• Aim to get 7 hours of sleep. Alongside good nutrition, sleep is the second biggest factor which will influence our mood and wellbeing. Aiming to hit 7 hours sleep through the week will help our bodies to fully restore, our minds to rest and process & help us to wake feeling more energised the next day.There are lots of things we can do to help get ready for a good nights sleep. A regular bedtime wind-down routine signals to your body that its time to begin switching off. You might start this routine a couple of hours before bed, by turning off your notifications on your phone and enabling do-not-disturb settings – these notifications can move us from states of relaxation to alertness, stimulating our mind at a time when we want it to be slowing down. Many find that a hot bath or shower just before bed can help too; the heat is a great way to soothe any tension in your muscles helping your body to physically relax, while studies have also shown that a warm bath stimulates the body’s thermoregulatory systems, causing a cooling of core body temperature. This helps to stimulate melatonin production which in-turn chemically signals sleep to the body.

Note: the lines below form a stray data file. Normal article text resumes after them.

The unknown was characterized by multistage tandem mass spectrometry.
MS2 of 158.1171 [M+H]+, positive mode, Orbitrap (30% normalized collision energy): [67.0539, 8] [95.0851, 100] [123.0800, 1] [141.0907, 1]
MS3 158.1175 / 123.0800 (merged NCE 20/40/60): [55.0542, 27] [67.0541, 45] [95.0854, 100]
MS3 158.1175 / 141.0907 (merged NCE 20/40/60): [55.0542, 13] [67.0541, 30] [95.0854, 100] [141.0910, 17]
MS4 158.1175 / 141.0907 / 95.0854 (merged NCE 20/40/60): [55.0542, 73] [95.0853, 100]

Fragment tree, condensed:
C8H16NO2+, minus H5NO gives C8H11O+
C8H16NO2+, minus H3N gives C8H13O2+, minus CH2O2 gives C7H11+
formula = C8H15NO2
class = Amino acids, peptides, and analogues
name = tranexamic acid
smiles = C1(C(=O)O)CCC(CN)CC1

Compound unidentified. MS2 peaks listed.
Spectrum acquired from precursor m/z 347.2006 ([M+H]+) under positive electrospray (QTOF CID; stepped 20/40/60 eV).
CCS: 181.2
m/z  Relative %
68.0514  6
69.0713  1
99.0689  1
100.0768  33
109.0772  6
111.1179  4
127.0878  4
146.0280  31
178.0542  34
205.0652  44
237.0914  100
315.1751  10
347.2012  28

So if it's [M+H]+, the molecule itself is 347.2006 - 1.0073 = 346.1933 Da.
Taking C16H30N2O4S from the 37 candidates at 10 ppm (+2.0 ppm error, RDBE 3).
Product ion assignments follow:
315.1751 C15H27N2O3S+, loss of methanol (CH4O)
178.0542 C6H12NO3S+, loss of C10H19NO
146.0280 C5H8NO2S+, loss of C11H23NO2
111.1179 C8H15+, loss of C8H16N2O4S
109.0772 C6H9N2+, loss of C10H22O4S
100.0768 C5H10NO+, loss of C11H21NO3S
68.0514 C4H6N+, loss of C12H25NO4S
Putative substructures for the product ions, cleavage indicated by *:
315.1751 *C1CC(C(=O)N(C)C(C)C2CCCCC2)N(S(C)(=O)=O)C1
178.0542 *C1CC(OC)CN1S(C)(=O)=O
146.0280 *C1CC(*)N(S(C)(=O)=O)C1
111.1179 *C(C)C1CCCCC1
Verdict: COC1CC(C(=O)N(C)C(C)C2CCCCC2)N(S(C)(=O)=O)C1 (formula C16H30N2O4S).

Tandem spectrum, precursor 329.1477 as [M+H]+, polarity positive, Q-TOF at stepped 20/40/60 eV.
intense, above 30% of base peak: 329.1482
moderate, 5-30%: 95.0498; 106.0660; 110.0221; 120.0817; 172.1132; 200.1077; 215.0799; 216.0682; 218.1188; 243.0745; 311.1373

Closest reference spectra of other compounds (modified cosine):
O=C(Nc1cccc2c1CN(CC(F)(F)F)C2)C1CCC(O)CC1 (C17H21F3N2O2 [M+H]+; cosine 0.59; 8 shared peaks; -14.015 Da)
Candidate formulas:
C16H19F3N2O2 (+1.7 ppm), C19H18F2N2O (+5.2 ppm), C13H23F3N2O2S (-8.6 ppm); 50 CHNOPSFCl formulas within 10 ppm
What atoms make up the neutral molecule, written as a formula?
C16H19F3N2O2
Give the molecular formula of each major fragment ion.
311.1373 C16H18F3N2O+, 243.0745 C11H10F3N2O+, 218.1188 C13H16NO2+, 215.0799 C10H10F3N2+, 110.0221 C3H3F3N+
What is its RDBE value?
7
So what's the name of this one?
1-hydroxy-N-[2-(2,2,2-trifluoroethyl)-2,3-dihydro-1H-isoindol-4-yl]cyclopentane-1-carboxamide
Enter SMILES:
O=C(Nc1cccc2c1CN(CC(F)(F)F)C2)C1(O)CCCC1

2. Stay Connected

As humans, we are innately social beings, and so it should go without saying that an enforced social-lockdown is going to be felt hard by many of us. We also regularly tout the benefits of supportive social networks as a key protective factors for mental health and resilience, and so the current situation means we are having to find innovative ways to stay connected and get all those good benefits, while still respecting the rules in place.